Poulton's reputation as a rugby player preceded him at Oxford, but he knew before he arrived at Balliol in October 1908 that it was going to be difficult to get into the Oxford side, whose back line was filled with exceptional players. The only vacancy was given to Colin Gilray, who was a little older and arrived from New Zealand with a strong reputation. In his first term, Poulton played several games for Oxford, at first on the wing but then at centre. The penultimate fixture before the Varsity Match of 1908, was against Blackheath on 28 November. Being so close to the game against Cambridge, it was something of a trials match, and Poulton had a bad game at right centre. So Harold Hodges, Oxford's captain, opted for the centre pairing of Vassall and Frank Tarr, which had proven itself in 1906 and 1907.
Although he had missed selection for the Varsity match, Poulton was called up to play at centre for England, alongside Frank Tarr, against France on 30 January 1909. As yet, France was not part of what was to become the Five Nations Championship, and was a relatively easy side to beat, England coming away with a 22–0 victory. Tarr scored two tries that day, but was dropped from the team, only playing once more for England in 1913. Poulton, however, was kept on to play the remaining Championship games against Ireland and Scotland.
The following season, George Cunningham, who later captained Scotland, was Oxford's skipper, and he selected Poulton in place of Vassall for the Varsity match. Cunningham had the same threequarter line as the previous year at his disposal, and it was only shortly before the match that he opted for Poulton over Vassall. Vassall, for his part, was considered one of the world's best centres, and had made his mark in the previous three Varsity games, beginning in 1906, his fresher year, and in 1908 had played both for England against Ireland, and for the Anglo-Welsh touring side against New Zealand. In earlier matches, Poulton had played at centre with Gilray on the wing, but for the Varsity Match of 1909, they reversed places. The match came to be known as "Poulton's Match": within a brilliant performance by the Oxford backline, his contribution was notable, and his tally of five tries in the Varsity Match remains unrivalled.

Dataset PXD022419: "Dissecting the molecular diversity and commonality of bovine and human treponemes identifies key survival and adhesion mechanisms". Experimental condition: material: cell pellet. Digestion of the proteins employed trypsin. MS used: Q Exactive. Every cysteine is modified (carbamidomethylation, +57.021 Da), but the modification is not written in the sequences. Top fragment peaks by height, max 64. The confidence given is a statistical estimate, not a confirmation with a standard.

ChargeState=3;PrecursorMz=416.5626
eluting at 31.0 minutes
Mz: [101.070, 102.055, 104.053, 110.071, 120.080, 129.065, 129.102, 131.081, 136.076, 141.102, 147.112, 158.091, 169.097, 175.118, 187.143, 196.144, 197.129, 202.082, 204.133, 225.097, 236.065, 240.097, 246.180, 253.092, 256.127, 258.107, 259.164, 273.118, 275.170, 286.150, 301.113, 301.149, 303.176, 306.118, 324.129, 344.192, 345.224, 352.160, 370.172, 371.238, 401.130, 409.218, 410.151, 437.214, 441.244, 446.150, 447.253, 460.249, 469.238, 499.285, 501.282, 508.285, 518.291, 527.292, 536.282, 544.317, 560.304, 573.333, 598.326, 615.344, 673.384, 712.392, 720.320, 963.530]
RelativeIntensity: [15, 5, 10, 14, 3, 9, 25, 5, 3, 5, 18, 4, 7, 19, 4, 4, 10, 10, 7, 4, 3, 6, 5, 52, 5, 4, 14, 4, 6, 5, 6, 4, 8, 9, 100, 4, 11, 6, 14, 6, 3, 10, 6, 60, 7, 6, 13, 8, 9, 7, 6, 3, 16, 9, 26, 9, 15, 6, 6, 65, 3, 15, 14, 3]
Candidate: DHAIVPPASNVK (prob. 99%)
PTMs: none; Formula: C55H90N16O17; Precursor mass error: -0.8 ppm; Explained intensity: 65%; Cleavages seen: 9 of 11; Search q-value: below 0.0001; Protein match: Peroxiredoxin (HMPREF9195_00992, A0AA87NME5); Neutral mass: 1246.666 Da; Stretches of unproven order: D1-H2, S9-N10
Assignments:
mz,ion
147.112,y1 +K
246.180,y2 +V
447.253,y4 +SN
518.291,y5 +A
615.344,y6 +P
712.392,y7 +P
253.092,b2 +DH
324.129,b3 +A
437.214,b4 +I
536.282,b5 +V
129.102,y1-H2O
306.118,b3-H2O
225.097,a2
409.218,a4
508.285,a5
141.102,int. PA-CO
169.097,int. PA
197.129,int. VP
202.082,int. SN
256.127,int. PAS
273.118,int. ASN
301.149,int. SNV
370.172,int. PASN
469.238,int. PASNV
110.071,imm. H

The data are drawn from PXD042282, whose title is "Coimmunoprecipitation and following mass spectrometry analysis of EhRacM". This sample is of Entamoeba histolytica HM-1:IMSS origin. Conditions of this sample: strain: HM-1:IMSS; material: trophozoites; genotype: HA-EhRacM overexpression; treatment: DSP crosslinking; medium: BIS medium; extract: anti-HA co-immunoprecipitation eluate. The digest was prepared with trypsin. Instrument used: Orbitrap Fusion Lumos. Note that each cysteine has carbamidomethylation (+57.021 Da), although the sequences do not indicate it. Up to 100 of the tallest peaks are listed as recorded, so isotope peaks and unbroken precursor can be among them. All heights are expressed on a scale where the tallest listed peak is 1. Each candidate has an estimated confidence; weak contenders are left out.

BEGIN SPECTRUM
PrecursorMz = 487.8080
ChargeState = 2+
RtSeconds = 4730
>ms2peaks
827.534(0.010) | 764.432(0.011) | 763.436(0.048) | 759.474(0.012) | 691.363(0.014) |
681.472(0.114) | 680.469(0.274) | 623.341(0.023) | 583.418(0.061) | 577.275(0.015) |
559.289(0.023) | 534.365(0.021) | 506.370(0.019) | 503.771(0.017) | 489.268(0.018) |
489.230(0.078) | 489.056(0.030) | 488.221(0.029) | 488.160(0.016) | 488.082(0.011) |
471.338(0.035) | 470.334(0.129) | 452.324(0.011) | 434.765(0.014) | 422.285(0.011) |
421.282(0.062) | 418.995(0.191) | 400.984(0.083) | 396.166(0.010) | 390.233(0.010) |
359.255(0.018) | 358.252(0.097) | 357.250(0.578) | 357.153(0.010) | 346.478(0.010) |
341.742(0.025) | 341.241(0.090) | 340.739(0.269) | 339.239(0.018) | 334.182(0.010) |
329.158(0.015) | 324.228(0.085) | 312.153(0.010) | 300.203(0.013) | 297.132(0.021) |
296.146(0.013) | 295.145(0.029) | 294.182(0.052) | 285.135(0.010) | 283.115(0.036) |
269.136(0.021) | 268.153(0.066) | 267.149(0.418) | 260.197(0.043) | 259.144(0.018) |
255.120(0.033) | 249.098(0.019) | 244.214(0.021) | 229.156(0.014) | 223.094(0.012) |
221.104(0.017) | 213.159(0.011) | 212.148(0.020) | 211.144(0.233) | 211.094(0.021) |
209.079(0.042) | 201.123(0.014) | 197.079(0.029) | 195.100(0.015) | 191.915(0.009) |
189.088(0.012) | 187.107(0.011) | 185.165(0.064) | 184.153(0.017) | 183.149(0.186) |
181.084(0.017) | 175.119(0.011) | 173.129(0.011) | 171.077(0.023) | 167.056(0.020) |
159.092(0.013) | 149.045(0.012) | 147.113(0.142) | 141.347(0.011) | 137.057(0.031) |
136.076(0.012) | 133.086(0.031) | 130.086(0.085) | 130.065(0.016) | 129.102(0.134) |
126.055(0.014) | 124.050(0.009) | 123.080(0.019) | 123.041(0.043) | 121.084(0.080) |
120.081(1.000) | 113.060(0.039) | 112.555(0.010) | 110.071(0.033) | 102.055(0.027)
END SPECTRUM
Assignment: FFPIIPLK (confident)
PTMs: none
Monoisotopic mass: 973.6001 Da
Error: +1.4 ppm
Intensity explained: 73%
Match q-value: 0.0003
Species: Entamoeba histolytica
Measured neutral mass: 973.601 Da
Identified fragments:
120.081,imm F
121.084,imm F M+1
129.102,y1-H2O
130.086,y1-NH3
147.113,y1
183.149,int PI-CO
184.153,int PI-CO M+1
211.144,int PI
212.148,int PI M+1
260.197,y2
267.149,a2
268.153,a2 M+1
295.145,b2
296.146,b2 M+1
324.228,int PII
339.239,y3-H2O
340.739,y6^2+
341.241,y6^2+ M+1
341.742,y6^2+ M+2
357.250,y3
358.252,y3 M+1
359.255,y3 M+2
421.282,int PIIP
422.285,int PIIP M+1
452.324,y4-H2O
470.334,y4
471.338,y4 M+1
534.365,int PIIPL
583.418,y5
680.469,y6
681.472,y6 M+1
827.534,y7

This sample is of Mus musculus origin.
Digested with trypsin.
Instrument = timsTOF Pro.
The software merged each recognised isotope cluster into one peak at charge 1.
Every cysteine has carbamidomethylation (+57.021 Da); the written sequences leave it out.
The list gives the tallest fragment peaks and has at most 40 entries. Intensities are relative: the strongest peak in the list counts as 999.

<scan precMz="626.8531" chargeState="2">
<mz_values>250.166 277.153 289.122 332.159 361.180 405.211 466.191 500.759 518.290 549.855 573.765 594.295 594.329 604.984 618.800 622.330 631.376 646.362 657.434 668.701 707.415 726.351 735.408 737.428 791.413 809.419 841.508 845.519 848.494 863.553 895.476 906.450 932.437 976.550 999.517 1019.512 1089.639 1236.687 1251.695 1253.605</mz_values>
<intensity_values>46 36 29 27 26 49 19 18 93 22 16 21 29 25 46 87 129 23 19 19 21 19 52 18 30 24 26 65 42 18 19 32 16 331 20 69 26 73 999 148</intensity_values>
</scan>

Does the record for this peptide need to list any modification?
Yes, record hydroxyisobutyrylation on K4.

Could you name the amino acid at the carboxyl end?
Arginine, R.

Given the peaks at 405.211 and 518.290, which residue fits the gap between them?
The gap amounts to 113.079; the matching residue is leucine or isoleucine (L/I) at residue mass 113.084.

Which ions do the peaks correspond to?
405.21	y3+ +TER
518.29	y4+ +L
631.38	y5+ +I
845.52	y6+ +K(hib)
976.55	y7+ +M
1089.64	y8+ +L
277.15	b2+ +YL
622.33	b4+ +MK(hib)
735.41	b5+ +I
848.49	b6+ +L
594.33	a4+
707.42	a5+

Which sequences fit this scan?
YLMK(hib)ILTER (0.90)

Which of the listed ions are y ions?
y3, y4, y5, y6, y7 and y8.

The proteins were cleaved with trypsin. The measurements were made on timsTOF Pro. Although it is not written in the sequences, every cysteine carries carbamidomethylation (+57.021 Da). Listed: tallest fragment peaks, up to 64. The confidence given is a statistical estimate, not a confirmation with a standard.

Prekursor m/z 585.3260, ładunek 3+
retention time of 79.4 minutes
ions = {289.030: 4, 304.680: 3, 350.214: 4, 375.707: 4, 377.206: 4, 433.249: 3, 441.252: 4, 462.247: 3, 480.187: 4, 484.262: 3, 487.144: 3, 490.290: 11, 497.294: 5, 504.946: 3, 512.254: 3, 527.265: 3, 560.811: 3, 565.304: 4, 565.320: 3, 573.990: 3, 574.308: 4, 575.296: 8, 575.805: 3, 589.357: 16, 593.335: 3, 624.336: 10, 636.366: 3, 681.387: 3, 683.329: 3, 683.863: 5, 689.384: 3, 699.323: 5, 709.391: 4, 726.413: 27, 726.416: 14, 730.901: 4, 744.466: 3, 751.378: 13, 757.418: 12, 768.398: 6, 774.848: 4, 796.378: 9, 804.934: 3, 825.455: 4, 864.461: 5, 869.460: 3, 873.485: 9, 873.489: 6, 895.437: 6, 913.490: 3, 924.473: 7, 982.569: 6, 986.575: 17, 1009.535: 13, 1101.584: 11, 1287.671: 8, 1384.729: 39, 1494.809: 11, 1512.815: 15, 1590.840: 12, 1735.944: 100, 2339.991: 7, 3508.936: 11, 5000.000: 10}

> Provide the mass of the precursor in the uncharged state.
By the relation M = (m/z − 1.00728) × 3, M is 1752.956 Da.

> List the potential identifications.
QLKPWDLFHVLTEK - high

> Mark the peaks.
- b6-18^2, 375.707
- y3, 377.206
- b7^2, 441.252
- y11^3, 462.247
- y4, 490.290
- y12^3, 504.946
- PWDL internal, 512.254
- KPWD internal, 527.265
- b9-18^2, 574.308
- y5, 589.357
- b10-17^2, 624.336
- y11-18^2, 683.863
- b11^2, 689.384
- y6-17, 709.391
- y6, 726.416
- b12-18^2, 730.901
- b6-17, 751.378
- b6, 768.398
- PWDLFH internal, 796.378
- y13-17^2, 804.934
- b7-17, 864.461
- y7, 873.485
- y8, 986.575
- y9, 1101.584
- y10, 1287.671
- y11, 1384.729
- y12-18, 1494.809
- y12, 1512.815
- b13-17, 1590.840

Poulton received only one cap for England in 1910, in the first international rugby match to be played at Twickenham, on 15 January 1910 against Wales. Ben Gronow kicked off and sent the ball directly to Adrian Stoop, England's captain and flyhalf. In a break with orthodox play, which required him to kick the ball back into touch, Stoop began an angled run from the right side towards the far left corner. He then passed the ball to Bert Solomon at centre, and from there it moved on quickly to John Birkett and then Poulton on the left wing. Poulton was out of space and put in a kick towards the posts, and after England regathered the ball, Dai Gent, at scrumhalf, sent the ball towards Fred Chapman on the right wing, who on receiving it scored in the corner. England dominated the first half to lead 11–3 at half time, and Wales were only managed to close the score with one try to 11–6.
For the Varsity Match of 1910, a 9,000-strong crowd turned up at Queen's, mostly to watch Poulton play. That year he was at left centre, with Geen on the wing. Cambridge started strong but a try by Bryn Lewis was disallowed in the opening minutes and, moments later, Poulton ran through the Cambridge defence, drew the fullback and passed to Geen to dive in at the corner for a try. With Turner's conversion, Oxford led 5–0. A similar passage of play again saw Poulton put Geen through for another try, but the latter dropped the ball after crossing the line while trying to get closer to the posts. Geen did get a second try, from another Poulton break, but Cambridge, meanwhile, scored two tries and were leading 15–13 at the break. Another Cambridge try early in the second half gave them a five-point lead, but an injury to a winger reduced them to 14 men. Poulton capitalised on it: he scored from a dummy pass to Geen; and ran in a solo try after receiving a pass from flyhalf Freddie Knott. The end score was 23–18 to Oxford.